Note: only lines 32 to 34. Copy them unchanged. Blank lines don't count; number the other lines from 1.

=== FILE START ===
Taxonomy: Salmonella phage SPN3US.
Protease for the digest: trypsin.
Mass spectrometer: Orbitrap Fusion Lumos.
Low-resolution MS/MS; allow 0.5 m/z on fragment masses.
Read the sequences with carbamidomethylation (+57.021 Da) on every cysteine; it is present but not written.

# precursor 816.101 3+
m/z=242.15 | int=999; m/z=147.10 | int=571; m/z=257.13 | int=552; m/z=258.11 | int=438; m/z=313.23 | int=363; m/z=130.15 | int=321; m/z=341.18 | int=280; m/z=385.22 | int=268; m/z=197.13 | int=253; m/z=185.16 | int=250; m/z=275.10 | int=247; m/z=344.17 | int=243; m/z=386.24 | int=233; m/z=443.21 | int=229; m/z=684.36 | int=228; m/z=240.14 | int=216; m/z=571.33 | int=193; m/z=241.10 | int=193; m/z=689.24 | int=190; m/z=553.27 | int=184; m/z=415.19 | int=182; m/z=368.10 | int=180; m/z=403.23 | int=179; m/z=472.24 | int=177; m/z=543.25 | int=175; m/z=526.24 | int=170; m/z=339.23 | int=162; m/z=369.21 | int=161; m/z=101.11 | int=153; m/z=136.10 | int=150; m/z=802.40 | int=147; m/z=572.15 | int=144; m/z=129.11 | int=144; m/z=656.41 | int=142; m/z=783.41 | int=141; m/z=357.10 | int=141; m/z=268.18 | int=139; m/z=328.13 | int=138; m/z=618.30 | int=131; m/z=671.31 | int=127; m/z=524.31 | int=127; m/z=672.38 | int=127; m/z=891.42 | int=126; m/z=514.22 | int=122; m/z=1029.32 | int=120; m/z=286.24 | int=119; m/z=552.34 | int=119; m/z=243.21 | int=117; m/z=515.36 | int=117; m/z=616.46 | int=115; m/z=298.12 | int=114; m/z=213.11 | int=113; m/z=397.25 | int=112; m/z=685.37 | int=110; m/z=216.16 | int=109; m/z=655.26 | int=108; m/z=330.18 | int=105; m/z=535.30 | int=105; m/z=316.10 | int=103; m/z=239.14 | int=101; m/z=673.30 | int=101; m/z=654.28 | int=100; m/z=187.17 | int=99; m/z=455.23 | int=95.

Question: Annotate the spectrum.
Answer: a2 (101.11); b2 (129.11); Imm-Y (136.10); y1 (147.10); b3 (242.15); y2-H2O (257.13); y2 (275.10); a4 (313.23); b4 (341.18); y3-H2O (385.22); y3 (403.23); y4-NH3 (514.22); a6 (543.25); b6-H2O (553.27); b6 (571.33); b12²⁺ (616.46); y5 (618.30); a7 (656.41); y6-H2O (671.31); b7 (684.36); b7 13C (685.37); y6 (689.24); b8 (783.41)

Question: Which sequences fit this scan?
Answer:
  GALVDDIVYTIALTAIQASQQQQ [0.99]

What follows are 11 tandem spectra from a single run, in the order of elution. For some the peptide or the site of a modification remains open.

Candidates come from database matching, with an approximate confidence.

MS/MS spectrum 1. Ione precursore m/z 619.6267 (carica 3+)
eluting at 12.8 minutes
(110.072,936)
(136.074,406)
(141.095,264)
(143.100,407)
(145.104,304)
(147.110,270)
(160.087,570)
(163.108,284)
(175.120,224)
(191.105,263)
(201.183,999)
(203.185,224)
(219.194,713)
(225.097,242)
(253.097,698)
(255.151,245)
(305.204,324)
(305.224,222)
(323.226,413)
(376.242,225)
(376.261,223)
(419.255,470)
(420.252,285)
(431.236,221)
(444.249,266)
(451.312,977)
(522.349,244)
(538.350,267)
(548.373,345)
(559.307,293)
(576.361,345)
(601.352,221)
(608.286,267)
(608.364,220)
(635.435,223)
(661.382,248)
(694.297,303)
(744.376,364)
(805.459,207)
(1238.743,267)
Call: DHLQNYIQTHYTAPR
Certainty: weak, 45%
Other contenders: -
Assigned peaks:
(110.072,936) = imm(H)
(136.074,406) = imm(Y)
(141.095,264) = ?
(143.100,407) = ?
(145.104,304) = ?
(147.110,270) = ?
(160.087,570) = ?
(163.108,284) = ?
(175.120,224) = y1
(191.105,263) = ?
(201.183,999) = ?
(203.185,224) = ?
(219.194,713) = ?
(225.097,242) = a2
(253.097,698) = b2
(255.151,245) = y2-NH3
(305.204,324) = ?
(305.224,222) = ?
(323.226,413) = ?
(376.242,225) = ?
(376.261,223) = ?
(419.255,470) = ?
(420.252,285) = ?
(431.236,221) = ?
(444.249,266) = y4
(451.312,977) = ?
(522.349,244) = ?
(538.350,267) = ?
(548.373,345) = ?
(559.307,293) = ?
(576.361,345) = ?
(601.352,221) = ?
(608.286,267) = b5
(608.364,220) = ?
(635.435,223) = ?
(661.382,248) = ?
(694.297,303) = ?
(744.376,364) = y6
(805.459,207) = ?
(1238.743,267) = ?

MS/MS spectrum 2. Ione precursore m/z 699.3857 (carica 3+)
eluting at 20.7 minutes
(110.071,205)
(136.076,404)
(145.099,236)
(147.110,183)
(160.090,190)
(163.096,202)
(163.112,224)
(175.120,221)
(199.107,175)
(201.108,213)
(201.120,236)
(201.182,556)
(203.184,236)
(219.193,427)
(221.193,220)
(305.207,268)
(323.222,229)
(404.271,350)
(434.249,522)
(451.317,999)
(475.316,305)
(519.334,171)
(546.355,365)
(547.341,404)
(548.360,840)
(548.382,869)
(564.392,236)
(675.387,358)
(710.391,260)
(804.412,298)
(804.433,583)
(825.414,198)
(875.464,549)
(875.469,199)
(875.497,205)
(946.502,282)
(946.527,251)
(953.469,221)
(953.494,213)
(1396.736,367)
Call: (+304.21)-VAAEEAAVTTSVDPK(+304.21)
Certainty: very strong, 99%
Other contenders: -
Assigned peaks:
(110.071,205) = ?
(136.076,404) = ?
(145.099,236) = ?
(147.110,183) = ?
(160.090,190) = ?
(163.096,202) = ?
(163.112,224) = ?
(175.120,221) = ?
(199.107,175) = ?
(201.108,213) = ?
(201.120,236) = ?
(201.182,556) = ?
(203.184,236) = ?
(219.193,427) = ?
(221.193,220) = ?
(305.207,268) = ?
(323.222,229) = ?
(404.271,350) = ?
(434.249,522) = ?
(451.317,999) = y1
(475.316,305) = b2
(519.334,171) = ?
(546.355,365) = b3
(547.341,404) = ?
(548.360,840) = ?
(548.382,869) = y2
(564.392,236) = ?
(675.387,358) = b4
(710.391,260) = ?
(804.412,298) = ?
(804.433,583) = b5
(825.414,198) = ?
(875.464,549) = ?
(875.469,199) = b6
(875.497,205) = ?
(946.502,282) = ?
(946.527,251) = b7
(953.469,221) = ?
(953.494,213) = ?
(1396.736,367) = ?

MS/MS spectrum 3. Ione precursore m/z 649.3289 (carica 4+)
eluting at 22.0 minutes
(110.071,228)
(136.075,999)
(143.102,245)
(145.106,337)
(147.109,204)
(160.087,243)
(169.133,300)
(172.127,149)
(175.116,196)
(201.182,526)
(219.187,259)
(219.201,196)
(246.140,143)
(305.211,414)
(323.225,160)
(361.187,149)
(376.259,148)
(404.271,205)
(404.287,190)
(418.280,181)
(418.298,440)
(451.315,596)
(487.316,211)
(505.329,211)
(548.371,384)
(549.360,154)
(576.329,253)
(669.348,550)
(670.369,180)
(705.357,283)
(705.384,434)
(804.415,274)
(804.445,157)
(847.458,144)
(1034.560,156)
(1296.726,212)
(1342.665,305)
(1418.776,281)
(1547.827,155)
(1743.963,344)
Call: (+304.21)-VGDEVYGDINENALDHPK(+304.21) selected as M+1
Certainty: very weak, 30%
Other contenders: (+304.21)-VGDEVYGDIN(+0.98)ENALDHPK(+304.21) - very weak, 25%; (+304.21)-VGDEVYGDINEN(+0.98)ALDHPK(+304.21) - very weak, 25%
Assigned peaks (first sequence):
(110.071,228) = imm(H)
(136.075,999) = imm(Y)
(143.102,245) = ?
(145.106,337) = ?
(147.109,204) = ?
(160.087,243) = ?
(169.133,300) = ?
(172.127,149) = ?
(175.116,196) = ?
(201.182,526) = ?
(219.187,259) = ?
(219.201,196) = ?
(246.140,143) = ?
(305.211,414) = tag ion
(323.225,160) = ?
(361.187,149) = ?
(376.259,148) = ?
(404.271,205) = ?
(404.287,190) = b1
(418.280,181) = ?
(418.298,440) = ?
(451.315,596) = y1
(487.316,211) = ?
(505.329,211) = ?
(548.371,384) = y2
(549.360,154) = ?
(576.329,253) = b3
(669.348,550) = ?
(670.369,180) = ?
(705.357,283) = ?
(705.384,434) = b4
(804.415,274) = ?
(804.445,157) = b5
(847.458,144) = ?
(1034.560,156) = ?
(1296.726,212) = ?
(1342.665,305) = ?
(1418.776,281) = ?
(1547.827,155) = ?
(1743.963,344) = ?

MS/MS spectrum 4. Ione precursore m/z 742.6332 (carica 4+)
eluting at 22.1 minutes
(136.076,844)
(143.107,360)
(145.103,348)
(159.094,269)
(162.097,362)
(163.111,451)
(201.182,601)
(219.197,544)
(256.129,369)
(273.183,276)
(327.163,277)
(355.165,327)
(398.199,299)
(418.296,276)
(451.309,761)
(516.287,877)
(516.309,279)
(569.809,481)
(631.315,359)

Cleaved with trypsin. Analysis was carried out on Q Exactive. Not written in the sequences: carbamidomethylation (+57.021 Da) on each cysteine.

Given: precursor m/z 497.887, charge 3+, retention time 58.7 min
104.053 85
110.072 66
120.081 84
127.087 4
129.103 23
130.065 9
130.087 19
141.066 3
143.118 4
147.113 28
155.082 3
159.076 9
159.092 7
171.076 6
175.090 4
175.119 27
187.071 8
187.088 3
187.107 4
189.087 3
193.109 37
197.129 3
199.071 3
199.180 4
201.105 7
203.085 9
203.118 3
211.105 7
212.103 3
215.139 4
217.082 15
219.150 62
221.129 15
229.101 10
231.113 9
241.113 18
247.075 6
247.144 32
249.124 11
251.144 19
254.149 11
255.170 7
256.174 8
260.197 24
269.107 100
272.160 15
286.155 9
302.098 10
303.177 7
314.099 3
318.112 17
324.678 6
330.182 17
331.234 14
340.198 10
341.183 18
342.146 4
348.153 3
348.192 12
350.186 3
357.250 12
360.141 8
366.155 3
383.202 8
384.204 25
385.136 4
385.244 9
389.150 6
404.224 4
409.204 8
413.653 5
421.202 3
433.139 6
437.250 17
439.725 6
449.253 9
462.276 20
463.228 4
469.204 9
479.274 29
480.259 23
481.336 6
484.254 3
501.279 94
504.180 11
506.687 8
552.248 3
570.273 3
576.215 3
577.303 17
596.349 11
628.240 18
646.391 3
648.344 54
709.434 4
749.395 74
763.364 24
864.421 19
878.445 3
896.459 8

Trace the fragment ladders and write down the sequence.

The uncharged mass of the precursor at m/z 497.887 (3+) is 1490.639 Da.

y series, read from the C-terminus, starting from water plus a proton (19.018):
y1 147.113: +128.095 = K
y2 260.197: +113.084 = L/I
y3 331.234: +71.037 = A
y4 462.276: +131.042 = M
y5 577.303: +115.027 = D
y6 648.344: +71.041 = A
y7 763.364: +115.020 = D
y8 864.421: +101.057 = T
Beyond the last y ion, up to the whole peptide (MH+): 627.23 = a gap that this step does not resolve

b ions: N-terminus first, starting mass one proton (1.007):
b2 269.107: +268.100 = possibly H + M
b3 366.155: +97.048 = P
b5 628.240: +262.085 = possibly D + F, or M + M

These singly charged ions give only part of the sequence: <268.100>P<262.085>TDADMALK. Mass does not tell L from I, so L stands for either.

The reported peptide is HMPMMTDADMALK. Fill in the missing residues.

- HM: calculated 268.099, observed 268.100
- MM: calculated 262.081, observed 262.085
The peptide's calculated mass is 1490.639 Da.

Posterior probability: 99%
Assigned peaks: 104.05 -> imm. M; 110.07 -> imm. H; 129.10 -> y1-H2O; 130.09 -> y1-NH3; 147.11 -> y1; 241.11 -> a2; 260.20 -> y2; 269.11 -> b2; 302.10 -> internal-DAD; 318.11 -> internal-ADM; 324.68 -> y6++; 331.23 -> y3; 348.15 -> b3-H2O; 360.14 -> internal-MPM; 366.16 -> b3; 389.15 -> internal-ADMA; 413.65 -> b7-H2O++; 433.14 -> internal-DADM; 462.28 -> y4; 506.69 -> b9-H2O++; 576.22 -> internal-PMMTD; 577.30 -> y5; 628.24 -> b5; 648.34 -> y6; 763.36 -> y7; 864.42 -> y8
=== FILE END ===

(255.151,245)
(305.204,324)
(305.224,222)